Nasdaq neon Sign on brickwall

The push to bring more diversity to the boardroom has been taken up by Nasdaq — the stock-trading home of more than 3,300 public companies.  

Nasdaq proposed new listing rules Tuesday that would force companies on its U.S. exchange to disclose board-level diversity statistics. That disclosure is intended to push more female and LGBTQ directors up to the board level — a rarefied world still dominated by straight, white men despite the growing number of studies showing that diversity at the top leads to better business outcomes.  

The proposal was filed with the Securities and Exchange Commission and, if accepted, could mark a significant step forward in the fight toward diversity. 

Most listed companies would have to explain under the new rules why they do not have “at least two diverse directors, including one who self-identifies as female and one who self-identifies as either an underrepresented minority or LGBTQ+,” the stock exchange said. 

Nasdaq defined an underrepresented minority as someone who “self-identifies in one or more of the following groups: Black or African American; Hispanic or Latinx; Asian; Native American or Alaska Native; Native Hawaiian or Pacific Islander, or two or more races or ethnicities.”

Foreign companies and smaller firms could satisfy the new requirement with two female directors.

Companies that don’t meet the diversity thresholds will not be subject to delisting as long as they provide a public explanation.  

“Our goal with this proposal is to provide a transparent framework for  Nasdaq-listed companies to present their board composition and diversity philosophy effectively to all stakeholders; we believe this listing rule is one step in a broader journey to achieve inclusive representation across corporate America,” said Adena Friedman, president and chief executive officer of Nasdaq. ​

The market is working with data company Equilar, which can help companies meet the objectives by offering access to a community of diverse candidates.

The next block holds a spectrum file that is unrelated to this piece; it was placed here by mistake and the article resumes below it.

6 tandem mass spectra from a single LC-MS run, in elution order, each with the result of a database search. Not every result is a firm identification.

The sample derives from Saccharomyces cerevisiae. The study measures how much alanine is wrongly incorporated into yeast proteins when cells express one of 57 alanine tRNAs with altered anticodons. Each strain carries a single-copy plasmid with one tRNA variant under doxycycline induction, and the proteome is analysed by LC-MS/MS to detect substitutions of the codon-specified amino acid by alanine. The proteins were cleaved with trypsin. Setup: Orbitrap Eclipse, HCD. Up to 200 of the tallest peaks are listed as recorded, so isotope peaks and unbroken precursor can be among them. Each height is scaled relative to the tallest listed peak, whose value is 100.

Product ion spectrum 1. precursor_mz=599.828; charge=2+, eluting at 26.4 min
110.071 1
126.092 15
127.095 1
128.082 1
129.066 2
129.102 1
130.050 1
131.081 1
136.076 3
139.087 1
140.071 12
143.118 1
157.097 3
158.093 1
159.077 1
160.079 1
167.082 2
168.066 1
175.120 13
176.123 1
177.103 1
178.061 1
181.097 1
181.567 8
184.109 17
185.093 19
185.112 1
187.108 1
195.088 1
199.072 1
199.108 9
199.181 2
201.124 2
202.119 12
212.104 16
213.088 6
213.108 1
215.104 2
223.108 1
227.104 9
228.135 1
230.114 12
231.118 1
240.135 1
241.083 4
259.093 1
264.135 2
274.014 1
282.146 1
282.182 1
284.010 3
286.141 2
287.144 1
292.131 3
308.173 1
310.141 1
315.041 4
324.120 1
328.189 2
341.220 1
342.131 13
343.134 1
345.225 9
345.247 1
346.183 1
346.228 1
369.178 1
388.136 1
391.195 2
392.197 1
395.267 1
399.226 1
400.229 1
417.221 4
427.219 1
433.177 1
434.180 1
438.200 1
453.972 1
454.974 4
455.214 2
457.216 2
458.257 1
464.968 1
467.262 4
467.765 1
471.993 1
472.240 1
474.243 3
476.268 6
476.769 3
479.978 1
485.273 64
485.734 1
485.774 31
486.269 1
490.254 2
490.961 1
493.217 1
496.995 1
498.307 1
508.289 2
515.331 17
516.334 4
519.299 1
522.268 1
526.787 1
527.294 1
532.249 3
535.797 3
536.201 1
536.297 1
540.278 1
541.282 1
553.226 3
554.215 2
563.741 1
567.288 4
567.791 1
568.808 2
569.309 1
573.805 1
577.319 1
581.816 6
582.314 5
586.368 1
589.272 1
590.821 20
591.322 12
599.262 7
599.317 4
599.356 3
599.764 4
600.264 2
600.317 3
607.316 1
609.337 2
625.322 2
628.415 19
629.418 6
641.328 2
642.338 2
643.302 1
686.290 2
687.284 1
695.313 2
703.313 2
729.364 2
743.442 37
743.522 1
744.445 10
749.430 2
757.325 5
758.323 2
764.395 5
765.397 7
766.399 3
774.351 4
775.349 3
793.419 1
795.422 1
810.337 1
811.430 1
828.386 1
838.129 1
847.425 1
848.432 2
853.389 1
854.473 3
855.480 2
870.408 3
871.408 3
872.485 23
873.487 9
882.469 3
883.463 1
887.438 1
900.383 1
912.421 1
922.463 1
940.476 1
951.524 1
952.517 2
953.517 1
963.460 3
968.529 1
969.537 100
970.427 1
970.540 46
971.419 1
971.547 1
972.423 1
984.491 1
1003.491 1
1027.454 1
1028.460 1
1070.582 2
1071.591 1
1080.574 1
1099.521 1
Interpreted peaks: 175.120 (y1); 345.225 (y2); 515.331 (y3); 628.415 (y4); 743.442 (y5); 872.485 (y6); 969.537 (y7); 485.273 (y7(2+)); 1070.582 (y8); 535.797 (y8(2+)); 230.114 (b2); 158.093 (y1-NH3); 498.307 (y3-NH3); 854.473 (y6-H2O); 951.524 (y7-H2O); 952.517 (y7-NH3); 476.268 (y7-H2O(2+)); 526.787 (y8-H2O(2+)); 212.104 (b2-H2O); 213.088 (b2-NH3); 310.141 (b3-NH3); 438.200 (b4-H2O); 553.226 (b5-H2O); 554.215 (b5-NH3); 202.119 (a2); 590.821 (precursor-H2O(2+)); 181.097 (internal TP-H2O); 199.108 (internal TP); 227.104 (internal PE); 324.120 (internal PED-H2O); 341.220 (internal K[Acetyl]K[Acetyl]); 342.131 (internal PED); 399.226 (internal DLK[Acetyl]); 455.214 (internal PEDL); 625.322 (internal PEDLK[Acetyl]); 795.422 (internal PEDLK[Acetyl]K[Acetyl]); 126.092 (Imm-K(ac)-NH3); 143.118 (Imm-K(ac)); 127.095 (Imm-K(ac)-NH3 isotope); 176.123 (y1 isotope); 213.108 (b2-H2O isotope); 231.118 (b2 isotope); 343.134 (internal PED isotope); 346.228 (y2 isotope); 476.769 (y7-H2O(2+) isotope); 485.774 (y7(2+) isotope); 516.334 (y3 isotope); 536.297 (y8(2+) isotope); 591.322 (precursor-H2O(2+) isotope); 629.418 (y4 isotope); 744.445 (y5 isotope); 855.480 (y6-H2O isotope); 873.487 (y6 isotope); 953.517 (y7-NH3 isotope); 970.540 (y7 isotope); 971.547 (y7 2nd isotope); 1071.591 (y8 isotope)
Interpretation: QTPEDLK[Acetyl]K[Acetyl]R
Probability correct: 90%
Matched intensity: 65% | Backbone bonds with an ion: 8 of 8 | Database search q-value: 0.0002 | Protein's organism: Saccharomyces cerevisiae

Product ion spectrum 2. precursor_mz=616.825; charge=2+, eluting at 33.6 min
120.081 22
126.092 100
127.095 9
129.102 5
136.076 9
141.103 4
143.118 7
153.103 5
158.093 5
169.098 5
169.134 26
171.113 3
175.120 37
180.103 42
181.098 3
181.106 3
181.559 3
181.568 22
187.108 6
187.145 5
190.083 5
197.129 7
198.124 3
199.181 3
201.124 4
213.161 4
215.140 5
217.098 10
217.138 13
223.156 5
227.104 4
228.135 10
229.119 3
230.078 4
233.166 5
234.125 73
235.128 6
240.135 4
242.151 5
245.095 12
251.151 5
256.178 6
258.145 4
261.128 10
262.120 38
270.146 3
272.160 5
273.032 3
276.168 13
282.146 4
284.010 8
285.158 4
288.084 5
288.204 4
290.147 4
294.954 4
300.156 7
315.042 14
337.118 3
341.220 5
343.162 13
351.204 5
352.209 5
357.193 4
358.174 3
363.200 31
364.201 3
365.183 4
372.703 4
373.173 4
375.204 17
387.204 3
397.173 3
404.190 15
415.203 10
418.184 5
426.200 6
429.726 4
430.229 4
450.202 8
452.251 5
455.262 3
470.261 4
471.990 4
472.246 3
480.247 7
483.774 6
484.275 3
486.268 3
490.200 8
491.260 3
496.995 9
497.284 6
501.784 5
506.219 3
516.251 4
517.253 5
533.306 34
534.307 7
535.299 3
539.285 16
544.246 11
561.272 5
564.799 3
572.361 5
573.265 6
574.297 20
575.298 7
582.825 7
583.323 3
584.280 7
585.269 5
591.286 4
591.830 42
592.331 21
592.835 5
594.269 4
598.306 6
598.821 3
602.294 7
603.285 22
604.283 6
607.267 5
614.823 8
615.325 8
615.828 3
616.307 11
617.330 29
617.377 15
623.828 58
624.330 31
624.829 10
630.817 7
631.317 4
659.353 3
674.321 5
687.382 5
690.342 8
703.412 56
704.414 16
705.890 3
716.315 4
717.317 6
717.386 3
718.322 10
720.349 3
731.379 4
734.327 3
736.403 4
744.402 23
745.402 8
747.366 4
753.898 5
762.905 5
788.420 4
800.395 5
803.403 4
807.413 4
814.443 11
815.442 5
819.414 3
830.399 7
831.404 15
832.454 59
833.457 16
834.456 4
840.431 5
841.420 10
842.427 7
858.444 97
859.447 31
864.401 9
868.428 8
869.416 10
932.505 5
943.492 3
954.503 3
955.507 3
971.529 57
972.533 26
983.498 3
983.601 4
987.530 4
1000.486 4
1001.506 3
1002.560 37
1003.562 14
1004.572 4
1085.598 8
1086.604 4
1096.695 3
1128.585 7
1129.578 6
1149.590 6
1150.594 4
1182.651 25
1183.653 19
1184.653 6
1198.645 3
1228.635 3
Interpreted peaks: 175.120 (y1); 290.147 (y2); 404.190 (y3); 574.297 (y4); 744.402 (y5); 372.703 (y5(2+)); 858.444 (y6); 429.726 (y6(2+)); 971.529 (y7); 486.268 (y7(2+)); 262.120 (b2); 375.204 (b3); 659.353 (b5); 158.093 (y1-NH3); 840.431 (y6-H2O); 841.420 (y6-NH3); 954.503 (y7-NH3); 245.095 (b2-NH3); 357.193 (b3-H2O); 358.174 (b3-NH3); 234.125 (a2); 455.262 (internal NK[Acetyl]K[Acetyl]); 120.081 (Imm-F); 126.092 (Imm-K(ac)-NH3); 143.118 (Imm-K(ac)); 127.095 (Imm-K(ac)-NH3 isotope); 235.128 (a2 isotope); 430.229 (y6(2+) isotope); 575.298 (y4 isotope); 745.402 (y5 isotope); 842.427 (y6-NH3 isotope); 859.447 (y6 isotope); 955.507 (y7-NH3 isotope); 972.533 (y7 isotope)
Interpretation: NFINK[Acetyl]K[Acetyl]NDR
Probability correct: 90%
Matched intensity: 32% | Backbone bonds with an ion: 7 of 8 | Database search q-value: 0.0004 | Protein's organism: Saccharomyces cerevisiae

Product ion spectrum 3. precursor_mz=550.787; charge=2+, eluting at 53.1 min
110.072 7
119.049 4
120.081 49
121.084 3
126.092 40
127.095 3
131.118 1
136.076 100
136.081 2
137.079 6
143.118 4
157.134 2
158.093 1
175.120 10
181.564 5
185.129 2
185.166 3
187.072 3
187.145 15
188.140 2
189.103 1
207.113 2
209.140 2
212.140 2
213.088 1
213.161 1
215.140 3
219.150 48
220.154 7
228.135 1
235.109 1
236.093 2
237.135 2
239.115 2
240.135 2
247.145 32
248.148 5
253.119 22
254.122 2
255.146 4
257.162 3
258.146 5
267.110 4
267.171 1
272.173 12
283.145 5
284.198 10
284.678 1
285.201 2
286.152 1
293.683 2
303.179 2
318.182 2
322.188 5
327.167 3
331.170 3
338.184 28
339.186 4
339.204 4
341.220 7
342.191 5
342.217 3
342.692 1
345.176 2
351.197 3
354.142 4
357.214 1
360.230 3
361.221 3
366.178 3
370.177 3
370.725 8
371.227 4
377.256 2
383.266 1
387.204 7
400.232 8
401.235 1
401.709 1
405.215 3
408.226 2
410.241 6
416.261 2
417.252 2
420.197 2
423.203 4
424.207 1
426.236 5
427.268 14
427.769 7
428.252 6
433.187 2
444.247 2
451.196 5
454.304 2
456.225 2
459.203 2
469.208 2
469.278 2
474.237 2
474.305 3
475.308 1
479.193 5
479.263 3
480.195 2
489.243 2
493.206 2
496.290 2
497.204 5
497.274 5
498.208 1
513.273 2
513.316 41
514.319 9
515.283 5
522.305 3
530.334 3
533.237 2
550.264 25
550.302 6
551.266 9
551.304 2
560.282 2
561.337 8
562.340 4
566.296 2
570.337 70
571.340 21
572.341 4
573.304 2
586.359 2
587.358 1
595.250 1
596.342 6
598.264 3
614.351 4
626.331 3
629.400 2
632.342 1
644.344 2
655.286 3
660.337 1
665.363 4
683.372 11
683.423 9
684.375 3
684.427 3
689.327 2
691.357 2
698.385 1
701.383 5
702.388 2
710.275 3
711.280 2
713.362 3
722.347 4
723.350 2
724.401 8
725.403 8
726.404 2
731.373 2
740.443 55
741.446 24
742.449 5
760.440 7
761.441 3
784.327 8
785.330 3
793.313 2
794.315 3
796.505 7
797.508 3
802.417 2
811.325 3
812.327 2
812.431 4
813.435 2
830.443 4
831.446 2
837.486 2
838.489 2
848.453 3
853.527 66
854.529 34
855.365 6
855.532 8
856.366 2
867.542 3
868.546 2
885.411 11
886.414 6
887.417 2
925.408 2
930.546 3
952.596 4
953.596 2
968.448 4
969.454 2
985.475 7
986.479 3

“Nasdaq is heeding the call of the moment,” he said Anthony Romero, executive director of the American Civil Liberties Union. “Incremental change and window-dressing isn’t going to cut it anymore as consumers, stakeholders and the government increasingly hold corporate America’s feet to the fire.”

The Nasdaq is known as the market for many of the tech companies, such as Amazon, but also includes many other companies, including Columbia Sportswear Co. and Costco Wholesale Corp.

Many companies have work to do to diversify their board, but some, such as Amazon, meet the threshold already. The e-commerce giant’s board currently has 11 members, including five women and two people of color.

A spokesperson for Columbia noted: “We generally do not comment on proposed rules by Nasdaq. But we note that Columbia Sportswear Co. has had women on its board for decades. Until her passing in November 2019, Gert Boyle was chair of the board and her legacy continues to guide us in the current make-up of our board. We believe our current board would satisfy the proposed requirements as we understand them.”

More from WWD:

Black Friday Weekend Meets Modest Expectations in a Swirl of Highs and Lows

The Outside View: Wake Up to the Ways of Gaming

Alessandro Bogliolo on Tiffany’s Path Through the Pandemic

load comments
blog comments powered by Disqus